I'm applying for the Amtrak Residency for Writers program. I realize I have a snowball's chance in Hell to succeed, considering that the program will have 24 slots for the thousands of hopeful writer-journeyers. But I am not the only snowball in Hell, and all of us melting lumps are furiously churning out short essays to express our desire to ride the rails and pour out our words and dreams from a sleeper car rolling across America.
Why do you want a residency?
How would a residency benefit you?
Both answers limited to 1,000 characters, please, including spaces.
Holy crap. I never met a word I didn't like. That much is clear in my general need for an editor. Finding a way to express my desires and needs in pithy blocks of text is challenging. I should acknowledge that my tendency to ramble on paper reflects a general picture of me. Kinder people might call that "limitless." Less kind people would simply call it "undisciplined." I suppose I'm somewhere in between. The rambling also reflects my personal inability to stop. To stop worrying, stop fearing, stop holding myself back, stop comparing my life to others and seeing only a mirror of my perceived failure.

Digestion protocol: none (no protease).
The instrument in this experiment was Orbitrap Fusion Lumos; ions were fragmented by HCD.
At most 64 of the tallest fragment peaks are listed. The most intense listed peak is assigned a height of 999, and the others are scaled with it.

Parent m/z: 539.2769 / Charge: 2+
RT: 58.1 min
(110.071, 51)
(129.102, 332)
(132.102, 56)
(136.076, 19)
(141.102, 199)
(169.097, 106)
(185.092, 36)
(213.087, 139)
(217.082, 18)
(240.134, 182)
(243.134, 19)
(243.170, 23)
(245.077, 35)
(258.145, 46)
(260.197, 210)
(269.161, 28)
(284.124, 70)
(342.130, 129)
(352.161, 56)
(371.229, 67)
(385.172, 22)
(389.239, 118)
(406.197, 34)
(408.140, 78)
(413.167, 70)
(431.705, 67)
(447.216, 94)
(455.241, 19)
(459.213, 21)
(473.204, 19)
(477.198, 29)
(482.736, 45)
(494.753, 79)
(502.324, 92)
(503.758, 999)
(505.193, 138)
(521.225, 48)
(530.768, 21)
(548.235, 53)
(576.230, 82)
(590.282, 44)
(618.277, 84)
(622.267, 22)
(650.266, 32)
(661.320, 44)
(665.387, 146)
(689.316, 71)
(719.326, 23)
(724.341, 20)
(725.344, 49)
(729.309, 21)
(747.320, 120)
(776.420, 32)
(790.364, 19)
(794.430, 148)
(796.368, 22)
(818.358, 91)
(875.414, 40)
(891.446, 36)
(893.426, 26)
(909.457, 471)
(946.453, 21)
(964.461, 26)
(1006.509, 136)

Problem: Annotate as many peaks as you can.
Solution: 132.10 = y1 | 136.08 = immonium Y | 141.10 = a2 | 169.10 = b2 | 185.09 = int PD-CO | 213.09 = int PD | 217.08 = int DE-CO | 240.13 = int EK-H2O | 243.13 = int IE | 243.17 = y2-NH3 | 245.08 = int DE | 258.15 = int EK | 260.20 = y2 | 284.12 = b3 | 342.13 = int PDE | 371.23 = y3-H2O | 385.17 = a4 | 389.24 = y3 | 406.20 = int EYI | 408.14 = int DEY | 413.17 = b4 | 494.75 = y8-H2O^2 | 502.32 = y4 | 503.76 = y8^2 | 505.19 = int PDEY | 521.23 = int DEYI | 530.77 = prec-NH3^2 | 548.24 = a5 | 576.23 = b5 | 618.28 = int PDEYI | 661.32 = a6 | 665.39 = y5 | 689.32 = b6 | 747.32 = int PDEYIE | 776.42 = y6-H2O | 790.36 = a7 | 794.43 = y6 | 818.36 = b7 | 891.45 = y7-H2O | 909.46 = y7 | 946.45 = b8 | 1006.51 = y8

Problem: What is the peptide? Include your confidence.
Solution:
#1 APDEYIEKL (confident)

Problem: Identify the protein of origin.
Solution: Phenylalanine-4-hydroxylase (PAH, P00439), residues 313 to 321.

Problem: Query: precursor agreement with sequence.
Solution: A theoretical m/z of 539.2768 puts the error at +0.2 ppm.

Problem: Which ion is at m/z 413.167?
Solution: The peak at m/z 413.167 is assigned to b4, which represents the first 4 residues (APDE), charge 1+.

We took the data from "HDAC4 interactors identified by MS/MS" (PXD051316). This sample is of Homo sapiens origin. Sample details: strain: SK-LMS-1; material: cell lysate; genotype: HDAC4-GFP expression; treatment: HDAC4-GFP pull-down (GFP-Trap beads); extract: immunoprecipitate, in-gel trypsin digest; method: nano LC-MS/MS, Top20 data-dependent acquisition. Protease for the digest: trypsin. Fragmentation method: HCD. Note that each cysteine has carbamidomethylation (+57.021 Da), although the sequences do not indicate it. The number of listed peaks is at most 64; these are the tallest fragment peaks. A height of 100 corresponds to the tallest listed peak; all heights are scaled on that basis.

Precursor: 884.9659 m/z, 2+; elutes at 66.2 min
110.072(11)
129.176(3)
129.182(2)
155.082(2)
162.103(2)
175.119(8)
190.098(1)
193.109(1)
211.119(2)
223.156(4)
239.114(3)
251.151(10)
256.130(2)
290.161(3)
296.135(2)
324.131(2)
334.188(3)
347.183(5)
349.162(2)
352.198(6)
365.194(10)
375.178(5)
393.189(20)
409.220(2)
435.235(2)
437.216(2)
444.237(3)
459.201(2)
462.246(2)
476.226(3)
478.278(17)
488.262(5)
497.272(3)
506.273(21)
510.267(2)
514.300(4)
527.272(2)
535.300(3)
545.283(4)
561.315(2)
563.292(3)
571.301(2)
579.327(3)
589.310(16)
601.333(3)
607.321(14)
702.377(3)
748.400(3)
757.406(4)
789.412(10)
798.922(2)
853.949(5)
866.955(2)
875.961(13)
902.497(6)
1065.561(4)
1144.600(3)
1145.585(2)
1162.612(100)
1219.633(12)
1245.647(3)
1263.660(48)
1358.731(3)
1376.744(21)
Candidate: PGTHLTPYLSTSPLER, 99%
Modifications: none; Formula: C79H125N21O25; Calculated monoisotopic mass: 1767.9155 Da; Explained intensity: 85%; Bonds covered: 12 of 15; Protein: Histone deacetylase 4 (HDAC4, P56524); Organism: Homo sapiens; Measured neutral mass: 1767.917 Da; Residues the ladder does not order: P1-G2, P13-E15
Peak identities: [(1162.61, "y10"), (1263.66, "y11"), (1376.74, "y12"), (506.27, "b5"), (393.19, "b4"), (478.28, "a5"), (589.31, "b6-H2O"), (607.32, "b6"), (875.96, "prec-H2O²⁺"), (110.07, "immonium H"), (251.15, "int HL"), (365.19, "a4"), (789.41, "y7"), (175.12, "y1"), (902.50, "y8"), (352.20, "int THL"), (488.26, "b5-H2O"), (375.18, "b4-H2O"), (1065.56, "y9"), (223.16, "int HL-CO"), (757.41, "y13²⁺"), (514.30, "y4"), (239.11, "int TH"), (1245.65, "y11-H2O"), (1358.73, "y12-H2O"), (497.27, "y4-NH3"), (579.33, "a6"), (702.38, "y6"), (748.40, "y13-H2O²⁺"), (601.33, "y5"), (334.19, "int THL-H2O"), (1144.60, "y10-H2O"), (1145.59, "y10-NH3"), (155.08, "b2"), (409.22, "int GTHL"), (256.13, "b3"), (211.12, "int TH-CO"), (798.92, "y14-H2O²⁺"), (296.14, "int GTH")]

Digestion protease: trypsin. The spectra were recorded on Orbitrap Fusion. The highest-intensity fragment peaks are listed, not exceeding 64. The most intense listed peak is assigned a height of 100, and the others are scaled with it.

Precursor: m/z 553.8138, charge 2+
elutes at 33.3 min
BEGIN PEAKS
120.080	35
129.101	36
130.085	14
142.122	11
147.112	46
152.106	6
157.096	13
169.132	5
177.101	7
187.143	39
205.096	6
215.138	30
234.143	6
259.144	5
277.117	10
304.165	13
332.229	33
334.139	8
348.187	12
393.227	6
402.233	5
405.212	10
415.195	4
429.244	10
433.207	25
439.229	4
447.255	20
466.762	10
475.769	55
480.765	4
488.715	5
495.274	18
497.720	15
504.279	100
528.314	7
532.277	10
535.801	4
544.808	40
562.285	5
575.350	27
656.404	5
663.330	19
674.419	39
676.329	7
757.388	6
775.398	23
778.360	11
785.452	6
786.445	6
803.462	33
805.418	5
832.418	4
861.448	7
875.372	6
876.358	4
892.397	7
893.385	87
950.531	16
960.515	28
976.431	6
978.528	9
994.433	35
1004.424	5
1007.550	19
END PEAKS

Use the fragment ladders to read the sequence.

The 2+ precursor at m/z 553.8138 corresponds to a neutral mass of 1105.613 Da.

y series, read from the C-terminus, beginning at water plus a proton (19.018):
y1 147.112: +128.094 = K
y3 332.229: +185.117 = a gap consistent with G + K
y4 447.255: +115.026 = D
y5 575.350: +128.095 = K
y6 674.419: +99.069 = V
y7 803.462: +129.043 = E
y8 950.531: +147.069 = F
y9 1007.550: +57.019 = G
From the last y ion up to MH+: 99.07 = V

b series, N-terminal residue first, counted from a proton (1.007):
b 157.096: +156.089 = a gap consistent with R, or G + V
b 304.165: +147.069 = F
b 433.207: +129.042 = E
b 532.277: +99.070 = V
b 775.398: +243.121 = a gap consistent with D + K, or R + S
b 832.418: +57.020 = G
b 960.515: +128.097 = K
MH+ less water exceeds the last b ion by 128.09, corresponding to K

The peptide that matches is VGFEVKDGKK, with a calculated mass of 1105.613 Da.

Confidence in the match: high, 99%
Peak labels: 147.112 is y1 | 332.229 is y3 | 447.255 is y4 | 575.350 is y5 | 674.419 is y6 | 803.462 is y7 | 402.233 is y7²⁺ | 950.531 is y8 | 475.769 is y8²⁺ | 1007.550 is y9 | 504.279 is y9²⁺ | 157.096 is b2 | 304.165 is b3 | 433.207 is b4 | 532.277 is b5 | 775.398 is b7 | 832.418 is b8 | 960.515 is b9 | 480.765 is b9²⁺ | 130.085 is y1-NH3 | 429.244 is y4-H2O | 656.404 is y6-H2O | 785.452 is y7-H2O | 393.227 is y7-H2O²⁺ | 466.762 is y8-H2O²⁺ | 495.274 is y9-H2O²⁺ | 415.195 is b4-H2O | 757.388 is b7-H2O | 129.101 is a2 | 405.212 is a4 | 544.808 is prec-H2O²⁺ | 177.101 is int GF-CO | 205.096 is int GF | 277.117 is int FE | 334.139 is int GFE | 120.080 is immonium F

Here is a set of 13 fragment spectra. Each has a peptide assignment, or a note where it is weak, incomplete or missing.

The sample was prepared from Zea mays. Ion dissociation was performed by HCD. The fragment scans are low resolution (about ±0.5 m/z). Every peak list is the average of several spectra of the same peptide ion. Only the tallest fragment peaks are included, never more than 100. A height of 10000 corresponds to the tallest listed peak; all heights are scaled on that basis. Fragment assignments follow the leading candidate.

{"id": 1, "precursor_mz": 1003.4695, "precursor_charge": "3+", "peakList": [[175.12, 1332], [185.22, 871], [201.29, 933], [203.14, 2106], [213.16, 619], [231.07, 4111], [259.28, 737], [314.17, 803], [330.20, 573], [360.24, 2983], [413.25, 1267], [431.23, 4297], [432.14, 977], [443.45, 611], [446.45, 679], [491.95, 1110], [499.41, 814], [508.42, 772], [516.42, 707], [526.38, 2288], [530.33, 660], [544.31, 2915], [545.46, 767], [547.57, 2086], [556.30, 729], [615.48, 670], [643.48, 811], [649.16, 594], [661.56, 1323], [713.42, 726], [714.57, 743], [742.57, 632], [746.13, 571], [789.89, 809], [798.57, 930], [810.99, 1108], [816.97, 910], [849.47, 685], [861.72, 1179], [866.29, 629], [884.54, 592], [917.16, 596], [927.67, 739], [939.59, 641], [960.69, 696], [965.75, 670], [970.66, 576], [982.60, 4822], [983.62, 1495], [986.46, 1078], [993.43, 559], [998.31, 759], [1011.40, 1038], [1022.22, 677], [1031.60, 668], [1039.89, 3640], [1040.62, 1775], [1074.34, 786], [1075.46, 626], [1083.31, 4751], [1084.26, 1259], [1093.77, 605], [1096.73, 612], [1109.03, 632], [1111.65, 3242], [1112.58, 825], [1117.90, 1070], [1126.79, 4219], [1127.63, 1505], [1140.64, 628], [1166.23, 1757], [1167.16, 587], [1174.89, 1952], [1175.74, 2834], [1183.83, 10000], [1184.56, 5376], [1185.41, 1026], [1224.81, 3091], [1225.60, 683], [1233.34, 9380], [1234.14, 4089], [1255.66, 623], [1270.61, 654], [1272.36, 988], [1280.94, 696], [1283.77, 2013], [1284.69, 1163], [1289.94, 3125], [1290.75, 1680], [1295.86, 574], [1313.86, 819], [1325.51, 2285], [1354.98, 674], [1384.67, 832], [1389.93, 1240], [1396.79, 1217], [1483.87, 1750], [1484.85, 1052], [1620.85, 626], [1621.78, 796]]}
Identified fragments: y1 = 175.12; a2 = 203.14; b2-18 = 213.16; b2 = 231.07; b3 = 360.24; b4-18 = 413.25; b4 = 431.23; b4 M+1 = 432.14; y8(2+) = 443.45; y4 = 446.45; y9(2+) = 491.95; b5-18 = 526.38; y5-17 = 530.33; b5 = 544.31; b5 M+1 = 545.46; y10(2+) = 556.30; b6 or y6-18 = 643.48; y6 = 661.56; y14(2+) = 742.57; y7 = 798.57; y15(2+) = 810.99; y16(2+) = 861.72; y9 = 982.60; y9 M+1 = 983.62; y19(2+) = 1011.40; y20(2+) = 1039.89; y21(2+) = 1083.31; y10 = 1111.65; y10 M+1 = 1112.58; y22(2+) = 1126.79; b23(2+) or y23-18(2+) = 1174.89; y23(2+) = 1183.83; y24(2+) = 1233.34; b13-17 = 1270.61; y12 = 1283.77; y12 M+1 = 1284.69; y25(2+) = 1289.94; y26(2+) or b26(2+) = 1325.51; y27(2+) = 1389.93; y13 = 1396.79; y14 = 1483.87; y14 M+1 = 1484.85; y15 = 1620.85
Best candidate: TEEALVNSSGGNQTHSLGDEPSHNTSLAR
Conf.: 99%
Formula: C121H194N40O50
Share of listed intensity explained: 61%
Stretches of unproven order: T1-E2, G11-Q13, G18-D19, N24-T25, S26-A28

Stop. Just stop.
I need to edit myself. The words? That will be the easy part. The person? Harder. But I will do it.
Right now, I have 1,171 characters on why I want to board a train and sail the tracks to the West Coast and back. I'm sure there are 171 characters that can go keep my insecurities company in the dark place to which they should be banished.
1,000 characters on why this would benefit me? Oh, a million thoughts are circling. I will drink some tea and consider the 999,000 thoughts to set aside. There is time, and I will consider my answers carefully, but like a locomotive, life moves fast, and I need to maintain my passion, hold onto my rails, and choose a destination before I miss my station.